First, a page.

Democratic Party Platform 1860 (Breckinridge Faction)

Why does the Breckinridge faction of the Democratic Party take the position on slavery that it does?
Does the Breckinridge platform represent a rejection of the Declaration of Independence (See Letter to Henry Pierce and Others)?

When the Democratic Party met in Baltimore in 1860 to try to overcome their differences, infighting between the different factions was intense and bitter (see Democratic Party Platform 1860 (Douglas Faction)). Northern Democrats supported Stephen Douglas and wanted a platform that emphasized the principle of popular sovereignty for the territories. Douglas’s opposition to the recognition of Kansas, however, had made him deeply unpopular in the South, and Southerners demanded a platform that called for direct constitutional protection for slavery in the territories. When it became clear that the two sides could not be reconciled and that Douglas’s supporters had the upper hand, Southerners stormed out of the convention vowing to go it alone. Conventions of Southerners were held in Baltimore and in Richmond. In both cities, southern Democrats nominated John Breckinridge of Kentucky for president and Joseph Lane of Oregon for vice president. Southerners favoring secession cheered the party split, paving the way toward the breakup of the Union with Lincoln’s election.

—Eric C. Sands

Source: Democratic Party Platform 1860 (Breckinridge Faction), November 6, 1860. Online by Gerhard Peters and John T. Woolley, The American Presidency Project.

Resolved, That the platform adopted by the Democratic party at Cincinnati is affirmed, with the following explanatory resolutions:

First—That the government of a Territory organized by an act of Congress is provisional and temporary, and during its existence all citizens of the United States have an equal right to settle with their property in the Territory, without their rights, either of person or property, being destroyed or injured by Congressional or Territorial legislation.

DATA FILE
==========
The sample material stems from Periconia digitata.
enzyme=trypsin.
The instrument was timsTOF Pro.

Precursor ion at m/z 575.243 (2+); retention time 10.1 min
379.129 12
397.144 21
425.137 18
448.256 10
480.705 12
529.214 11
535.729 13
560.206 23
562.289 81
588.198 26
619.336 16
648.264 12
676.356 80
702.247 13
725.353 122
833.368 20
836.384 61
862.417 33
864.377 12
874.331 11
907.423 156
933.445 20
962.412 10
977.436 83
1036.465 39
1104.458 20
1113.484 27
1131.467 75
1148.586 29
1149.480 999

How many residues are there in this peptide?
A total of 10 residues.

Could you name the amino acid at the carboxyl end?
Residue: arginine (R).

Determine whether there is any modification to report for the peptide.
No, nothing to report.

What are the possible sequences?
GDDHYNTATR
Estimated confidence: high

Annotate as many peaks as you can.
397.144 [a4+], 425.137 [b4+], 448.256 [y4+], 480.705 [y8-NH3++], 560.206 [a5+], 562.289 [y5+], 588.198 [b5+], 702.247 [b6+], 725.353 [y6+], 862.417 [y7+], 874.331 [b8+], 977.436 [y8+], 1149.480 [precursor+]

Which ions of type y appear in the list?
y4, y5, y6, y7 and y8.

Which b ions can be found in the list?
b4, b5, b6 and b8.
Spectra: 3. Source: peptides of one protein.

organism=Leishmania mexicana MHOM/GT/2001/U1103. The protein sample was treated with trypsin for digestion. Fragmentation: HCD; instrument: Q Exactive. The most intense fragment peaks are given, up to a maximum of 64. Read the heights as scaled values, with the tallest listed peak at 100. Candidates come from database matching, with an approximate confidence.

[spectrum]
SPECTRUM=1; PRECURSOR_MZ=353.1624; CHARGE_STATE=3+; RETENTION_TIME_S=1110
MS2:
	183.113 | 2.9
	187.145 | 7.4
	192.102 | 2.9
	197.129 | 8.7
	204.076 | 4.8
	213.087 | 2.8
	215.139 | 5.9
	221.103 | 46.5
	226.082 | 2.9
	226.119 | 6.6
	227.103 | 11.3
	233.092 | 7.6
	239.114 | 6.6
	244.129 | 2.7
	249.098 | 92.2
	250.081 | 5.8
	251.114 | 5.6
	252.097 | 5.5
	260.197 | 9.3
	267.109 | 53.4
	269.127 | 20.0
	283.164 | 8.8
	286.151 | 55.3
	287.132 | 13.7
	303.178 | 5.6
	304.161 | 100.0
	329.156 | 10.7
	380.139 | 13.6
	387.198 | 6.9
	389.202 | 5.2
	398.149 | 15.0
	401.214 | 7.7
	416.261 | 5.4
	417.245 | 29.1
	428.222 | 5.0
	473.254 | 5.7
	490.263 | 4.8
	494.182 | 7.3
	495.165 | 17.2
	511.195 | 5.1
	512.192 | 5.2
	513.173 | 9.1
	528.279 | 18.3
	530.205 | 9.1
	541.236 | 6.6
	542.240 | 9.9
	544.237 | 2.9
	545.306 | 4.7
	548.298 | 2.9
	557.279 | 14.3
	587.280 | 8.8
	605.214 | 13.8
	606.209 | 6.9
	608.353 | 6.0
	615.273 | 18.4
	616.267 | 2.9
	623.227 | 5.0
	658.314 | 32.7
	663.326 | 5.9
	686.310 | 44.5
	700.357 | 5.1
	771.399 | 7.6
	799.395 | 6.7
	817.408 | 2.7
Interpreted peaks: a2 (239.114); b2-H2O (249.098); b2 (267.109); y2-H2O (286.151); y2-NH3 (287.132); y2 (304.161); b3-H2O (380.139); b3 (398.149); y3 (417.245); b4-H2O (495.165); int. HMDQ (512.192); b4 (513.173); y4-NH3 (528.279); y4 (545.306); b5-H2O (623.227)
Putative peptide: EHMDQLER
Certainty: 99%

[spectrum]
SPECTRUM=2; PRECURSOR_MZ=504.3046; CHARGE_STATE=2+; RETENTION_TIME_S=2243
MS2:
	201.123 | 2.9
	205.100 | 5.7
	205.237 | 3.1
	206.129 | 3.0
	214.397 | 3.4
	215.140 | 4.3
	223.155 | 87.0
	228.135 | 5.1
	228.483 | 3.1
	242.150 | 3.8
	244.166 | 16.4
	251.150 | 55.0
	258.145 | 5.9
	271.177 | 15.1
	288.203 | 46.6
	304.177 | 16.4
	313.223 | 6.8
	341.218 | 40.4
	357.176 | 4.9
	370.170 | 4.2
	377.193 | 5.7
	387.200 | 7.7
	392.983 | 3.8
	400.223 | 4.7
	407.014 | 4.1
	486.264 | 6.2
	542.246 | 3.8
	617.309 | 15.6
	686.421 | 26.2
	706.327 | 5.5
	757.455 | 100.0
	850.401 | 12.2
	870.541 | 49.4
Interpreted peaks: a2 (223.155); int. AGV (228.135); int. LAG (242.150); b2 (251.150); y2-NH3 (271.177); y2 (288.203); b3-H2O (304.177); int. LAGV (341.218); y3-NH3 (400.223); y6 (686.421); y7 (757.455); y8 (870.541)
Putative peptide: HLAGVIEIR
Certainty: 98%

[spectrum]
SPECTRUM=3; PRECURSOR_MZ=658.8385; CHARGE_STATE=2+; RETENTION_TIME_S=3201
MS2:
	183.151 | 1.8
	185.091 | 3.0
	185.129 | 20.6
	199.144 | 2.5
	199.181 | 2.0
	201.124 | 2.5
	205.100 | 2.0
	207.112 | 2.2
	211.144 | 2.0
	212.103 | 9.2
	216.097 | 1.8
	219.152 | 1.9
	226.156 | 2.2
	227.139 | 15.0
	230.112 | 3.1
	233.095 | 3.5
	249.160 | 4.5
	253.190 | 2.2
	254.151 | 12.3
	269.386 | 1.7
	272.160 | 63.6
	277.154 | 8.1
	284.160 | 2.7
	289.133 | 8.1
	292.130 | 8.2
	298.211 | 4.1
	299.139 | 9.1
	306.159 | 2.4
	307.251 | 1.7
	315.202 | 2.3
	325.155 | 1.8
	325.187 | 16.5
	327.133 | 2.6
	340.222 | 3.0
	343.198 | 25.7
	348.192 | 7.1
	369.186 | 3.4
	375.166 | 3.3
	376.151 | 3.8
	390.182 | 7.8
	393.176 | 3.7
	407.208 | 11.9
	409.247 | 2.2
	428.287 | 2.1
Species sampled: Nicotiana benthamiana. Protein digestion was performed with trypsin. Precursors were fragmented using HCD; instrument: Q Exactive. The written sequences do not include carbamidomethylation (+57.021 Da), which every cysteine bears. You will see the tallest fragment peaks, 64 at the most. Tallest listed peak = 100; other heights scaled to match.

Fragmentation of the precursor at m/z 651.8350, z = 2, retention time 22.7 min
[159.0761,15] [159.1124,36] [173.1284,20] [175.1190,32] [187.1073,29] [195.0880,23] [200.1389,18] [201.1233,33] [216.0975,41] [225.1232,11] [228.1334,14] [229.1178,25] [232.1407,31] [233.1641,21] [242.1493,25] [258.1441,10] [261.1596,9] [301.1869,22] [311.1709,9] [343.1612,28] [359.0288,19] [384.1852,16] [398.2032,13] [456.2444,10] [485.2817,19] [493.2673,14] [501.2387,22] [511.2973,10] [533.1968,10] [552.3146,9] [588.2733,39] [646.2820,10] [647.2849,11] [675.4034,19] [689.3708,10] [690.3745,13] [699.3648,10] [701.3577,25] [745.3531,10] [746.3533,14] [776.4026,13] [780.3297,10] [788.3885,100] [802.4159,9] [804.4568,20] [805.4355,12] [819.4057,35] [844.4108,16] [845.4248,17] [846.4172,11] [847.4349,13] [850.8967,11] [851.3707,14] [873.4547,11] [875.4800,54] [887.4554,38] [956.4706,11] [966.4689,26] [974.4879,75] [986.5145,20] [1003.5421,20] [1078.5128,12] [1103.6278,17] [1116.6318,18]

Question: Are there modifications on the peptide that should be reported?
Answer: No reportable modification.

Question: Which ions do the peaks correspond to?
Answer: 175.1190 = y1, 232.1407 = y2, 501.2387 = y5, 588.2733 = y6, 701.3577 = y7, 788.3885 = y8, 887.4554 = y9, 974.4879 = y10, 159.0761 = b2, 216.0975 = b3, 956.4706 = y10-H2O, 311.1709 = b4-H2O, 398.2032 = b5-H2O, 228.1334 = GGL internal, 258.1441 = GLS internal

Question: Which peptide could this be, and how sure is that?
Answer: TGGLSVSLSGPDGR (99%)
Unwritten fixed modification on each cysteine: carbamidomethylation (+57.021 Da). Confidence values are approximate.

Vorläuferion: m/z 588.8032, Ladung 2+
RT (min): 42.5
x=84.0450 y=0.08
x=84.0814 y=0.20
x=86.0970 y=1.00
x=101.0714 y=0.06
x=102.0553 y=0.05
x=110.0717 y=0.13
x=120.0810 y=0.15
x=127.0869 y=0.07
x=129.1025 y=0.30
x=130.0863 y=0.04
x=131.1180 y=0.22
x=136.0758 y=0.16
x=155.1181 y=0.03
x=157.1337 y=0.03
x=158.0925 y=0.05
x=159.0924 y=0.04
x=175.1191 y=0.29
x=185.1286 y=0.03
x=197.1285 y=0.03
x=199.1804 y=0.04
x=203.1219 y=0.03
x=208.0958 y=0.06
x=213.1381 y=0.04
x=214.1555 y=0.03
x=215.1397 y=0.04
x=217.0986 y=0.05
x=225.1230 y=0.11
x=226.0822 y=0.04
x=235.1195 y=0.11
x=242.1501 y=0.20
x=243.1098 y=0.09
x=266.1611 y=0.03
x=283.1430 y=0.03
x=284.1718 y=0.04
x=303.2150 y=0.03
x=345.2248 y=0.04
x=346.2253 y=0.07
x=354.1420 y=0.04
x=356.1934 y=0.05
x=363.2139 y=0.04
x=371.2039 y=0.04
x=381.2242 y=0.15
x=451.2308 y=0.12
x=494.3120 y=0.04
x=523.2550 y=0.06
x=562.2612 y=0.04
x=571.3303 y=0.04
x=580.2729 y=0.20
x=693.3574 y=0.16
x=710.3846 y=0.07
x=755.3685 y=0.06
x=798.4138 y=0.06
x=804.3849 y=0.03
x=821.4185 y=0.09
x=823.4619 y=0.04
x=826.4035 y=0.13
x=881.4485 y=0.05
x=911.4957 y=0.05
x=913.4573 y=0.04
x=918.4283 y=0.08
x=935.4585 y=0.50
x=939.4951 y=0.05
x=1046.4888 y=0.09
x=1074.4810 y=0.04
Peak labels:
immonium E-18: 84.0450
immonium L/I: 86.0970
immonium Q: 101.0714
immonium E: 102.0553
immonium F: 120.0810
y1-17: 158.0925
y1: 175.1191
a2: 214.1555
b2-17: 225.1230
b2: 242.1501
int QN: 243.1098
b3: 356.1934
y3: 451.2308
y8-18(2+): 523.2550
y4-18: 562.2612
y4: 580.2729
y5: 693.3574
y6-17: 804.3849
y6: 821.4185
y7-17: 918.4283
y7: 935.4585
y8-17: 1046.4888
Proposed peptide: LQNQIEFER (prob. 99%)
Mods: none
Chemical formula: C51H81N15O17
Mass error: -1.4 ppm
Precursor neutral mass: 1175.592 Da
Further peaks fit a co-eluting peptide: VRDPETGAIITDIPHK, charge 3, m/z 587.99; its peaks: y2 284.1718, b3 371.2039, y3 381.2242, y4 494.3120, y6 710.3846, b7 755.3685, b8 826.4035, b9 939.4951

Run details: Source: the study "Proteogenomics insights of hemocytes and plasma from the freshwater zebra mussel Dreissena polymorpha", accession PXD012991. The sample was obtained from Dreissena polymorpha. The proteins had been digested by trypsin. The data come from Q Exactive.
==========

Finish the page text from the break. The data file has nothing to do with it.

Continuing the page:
Second—That it is the duty of the Federal Government, in all its departments, to protect, when necessary, the rights of the persons and property in the Territories, and wherever else its constitutional authority extends.

Third—That when the settlers in a Territory, having an adequate population, form a State Constitution, the right of sovereignty commences, and being consummated by admission into the Union, they stand on an equal footing with the people of other States; and a State thus organized ought to be admitted into the Federal Union, whether its Constitution prohibits or recognizes the institution of slavery.

Resolved, That the Democratic party are in favor of the acquisition of the island of Cuba, on such terms as shall be honorable to ourselves and just to Spain, at the earliest practicable moment.

Resolved, That the enactments of State Legislatures to defeat the faithful execution of the Fugitive Slave Law, are hostile in character to, and subversive of, the Constitution, and revolutionary in their effect.

Resolved, That the Democracy of the United States recognize it as an imperative duty of the Government to protect naturalized citizens in all their rights, whether at home or in foreign lands, to the same extent as its native-born citizens.

Whereas, One of the greatest necessities of the age, in a political, commercial, postal, and military point of view, is a speedy communication between the Pacific and Atlantic coasts; therefore, be it

Resolved, That the National Democratic party do hereby pledge themselves to use every means in their power to secure the passage of some bill, to the extent of the constitutional authority of Congress, for the construction of a Pacific Railroad from the Mississippi River or the Pacific Ocean, at the earliest practicable moment.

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